The year was 1988. Voices hushed in trepidation, the apprentices gathered in a dingy corner of the Engineering building. In the undergraduate computer lab we assembled to offer sacrifices to the mainframe, hunched over the fading amber or green glow of hesitant dumb terminals, all connected to the mighty UNIX (VAX/VMS) mainframe. Poor first year acolytes we were, learning various complex incantations to extract data from the Beast. We learned to navigate the perils of UNIX: using
fortran, and other strange spells to tame the Beast. For some of those innocent souls, the Beast caused them to cringe in fear and retreat to a “lesser” academic career, or flee gibbering and drooling in fear. Alas, I was an overconfident youth whose world was shattered by the Beast. So it was that I gave up my dream of conquest and glory.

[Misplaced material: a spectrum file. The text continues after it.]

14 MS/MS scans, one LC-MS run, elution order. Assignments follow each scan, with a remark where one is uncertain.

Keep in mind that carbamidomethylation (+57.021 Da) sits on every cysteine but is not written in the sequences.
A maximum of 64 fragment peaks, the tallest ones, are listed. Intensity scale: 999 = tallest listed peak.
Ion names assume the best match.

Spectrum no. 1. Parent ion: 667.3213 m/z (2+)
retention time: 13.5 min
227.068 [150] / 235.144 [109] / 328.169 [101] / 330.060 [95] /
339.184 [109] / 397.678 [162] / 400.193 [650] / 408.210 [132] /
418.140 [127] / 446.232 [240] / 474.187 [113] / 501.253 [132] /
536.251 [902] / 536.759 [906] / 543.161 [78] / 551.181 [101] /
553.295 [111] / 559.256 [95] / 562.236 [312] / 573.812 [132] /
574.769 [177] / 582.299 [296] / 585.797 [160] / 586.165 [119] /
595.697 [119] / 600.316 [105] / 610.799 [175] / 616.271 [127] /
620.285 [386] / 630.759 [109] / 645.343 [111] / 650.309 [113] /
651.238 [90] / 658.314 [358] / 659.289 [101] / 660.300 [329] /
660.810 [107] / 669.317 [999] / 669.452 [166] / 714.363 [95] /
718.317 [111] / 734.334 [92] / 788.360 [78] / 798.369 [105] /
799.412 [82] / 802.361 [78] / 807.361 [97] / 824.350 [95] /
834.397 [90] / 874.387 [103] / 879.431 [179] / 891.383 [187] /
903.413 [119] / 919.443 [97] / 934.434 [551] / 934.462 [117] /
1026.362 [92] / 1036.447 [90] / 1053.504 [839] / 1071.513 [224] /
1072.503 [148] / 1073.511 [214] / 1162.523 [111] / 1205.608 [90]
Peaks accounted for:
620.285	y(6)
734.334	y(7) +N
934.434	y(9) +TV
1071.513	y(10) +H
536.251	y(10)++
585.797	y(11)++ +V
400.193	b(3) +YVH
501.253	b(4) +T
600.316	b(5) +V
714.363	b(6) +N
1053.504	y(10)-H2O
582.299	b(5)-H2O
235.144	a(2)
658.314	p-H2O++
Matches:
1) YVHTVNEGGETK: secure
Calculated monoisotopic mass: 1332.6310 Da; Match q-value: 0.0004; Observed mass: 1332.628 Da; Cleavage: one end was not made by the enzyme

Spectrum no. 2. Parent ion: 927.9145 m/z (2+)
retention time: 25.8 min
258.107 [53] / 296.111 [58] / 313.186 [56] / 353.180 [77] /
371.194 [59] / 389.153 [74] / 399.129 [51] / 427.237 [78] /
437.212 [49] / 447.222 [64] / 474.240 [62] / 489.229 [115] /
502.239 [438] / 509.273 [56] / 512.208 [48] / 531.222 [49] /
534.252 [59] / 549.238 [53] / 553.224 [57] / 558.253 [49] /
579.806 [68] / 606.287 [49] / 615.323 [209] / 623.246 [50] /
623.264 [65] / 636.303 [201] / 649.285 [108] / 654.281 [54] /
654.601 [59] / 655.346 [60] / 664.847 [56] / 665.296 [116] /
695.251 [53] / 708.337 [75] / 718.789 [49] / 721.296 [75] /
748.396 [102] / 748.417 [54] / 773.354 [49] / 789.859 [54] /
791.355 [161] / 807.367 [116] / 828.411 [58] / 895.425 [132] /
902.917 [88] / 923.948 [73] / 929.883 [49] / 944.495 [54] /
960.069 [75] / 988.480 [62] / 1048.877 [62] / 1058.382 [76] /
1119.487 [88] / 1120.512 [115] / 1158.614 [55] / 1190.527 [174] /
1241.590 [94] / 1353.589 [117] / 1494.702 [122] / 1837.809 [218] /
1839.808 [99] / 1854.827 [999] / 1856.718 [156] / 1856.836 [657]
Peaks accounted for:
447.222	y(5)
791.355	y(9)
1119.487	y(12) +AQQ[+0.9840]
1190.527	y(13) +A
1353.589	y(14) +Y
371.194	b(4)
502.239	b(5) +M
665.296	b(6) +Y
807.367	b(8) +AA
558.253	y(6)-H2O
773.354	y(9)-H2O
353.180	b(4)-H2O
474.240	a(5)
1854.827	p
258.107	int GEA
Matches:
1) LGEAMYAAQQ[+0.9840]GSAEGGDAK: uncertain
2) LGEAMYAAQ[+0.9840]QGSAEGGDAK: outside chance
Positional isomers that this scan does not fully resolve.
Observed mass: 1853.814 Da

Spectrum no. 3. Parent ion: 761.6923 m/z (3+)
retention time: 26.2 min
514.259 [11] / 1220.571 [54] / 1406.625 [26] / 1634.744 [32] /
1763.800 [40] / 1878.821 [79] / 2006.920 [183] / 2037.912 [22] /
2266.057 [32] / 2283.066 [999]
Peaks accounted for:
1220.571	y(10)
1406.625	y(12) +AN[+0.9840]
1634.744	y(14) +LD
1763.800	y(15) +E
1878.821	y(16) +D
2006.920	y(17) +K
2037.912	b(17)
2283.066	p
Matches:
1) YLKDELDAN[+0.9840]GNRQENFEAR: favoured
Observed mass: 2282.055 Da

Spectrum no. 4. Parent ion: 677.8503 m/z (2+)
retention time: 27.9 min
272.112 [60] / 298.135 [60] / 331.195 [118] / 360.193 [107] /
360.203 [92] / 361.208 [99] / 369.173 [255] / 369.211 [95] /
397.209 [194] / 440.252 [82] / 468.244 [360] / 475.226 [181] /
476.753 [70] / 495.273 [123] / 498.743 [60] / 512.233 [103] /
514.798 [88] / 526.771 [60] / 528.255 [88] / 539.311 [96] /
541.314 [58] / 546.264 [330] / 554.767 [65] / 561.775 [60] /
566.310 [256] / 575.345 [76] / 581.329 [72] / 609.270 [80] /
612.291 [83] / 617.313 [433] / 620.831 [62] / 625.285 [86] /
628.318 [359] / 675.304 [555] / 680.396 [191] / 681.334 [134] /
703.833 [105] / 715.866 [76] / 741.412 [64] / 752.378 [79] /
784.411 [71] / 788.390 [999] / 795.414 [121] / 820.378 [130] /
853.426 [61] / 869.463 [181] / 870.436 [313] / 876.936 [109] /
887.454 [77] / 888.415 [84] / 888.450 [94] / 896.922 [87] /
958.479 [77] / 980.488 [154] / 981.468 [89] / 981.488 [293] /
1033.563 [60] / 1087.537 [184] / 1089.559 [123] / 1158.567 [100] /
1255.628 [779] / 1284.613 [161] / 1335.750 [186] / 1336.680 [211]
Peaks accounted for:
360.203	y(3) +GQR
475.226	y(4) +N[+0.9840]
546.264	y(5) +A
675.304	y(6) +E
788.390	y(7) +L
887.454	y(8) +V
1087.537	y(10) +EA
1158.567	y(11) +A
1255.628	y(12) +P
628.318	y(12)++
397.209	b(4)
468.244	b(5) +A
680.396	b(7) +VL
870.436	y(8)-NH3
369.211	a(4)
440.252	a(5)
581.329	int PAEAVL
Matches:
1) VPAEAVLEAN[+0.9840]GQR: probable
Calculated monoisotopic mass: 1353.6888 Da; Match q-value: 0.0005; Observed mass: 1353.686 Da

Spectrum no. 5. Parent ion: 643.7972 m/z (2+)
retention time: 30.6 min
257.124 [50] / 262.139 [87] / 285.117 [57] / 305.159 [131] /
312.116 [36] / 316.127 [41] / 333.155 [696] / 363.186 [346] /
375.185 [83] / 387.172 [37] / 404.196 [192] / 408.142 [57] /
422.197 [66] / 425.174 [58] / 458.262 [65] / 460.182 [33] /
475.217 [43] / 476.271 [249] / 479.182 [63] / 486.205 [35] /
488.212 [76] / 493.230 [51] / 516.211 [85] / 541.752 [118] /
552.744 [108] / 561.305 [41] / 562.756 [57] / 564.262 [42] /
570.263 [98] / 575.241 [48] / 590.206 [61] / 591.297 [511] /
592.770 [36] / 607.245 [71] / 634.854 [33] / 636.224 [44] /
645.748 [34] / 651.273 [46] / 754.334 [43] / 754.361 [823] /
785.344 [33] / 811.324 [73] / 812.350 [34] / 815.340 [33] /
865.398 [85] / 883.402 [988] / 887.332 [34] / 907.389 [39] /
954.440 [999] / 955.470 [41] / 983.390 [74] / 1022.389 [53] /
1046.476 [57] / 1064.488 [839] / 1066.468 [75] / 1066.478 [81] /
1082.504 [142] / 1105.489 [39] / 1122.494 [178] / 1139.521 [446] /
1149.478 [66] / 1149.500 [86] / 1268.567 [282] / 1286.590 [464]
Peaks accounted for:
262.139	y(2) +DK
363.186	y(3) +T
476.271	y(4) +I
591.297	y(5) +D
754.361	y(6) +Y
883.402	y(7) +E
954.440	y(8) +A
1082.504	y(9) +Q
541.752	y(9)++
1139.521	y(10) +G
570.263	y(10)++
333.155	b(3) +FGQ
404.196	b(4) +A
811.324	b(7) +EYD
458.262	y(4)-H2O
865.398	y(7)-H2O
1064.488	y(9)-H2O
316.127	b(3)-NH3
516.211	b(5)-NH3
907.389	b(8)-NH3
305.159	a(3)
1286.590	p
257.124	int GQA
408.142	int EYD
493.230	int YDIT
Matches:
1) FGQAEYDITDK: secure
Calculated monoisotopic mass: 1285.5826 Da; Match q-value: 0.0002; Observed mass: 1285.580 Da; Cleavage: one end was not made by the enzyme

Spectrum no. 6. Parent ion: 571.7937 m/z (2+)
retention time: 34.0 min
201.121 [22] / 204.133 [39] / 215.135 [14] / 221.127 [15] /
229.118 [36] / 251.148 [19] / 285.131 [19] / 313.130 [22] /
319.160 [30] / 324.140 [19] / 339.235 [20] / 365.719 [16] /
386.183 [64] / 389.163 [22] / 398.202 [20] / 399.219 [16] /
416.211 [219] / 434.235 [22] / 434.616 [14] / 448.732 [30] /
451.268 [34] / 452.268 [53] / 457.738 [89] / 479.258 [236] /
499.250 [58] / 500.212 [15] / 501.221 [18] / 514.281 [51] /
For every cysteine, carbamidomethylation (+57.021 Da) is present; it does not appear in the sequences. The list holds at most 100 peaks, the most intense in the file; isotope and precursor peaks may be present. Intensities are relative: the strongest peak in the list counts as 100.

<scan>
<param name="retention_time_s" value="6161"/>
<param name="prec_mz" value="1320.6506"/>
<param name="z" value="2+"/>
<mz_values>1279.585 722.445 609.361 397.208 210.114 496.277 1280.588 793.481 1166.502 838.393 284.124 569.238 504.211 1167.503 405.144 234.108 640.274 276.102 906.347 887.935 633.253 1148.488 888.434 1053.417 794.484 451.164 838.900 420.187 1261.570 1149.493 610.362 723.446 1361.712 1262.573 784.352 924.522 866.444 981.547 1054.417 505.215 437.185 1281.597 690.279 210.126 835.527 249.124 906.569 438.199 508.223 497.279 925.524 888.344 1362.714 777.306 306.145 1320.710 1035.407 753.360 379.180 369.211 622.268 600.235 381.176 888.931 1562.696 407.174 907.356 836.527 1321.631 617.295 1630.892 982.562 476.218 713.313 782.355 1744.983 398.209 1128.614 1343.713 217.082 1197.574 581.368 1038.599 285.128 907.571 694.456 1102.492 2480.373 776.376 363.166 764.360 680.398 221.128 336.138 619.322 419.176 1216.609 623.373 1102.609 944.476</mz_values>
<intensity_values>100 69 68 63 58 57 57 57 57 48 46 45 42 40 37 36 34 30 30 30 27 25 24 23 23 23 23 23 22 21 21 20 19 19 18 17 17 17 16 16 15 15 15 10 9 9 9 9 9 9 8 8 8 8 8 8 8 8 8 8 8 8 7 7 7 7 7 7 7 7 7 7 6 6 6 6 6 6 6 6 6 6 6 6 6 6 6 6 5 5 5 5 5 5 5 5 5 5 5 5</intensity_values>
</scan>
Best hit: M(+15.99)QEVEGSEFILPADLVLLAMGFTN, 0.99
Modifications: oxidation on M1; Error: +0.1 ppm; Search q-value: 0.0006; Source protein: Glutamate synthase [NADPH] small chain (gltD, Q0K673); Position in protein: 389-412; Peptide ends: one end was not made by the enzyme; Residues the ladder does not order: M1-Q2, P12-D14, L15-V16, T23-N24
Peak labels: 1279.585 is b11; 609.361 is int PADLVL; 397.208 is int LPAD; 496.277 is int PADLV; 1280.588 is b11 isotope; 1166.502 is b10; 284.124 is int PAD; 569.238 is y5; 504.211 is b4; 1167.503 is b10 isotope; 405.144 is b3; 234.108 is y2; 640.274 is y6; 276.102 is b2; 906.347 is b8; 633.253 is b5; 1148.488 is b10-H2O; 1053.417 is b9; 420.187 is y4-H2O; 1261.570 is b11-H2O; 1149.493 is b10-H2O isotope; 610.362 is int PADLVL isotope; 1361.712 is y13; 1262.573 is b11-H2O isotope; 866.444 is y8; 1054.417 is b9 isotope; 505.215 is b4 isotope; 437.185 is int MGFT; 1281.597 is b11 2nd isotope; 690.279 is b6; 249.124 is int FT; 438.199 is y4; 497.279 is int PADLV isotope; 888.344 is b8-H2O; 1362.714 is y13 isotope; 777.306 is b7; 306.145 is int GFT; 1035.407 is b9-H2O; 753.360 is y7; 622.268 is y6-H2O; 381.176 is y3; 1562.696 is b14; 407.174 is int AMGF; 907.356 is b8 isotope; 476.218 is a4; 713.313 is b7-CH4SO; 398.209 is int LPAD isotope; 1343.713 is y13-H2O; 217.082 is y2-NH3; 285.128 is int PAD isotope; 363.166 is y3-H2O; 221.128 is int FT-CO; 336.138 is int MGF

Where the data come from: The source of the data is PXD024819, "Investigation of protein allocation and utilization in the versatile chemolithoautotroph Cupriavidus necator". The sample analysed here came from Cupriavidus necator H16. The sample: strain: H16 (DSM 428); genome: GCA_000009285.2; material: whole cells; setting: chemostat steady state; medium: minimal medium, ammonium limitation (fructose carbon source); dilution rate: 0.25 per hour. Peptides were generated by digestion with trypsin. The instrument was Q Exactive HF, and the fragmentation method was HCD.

But fate is fickle, and the world ever turns. So it was that seven years later, after a journeyman’s life, I wandered accidentally back into the nether realms of UNIX. However this time, I was different — stronger in body and mind from years of hard labour — and was wary of the nature of the Beast. Also, Unix itself was a different creature, somewhat mellowed with age, more tractable, less hostile: even unto supporting lower-case symbols and X-windows. So it was that an uneasy truce was forged between Unix and I. We learned to work together. Thus it was that I saw the Beast in a different light: a creature of mankind designed to serve, but only those who prove themselves worthy by mastering its secrets.
One of my greatest masterpieces was written in g77, the GNU port of Fortran. This program applies the Revised Simplex Method in two phases to find the optimal solution to a set of linear equations. I can’t remember all the mathematical theory and strategies involved, but the code still looks cool. For posterity I now give it to the world.
simplex.f (moved to GitHub)
Note: the above code has not been compiled or executed since sometime around 1998.
PS: Hi Professor!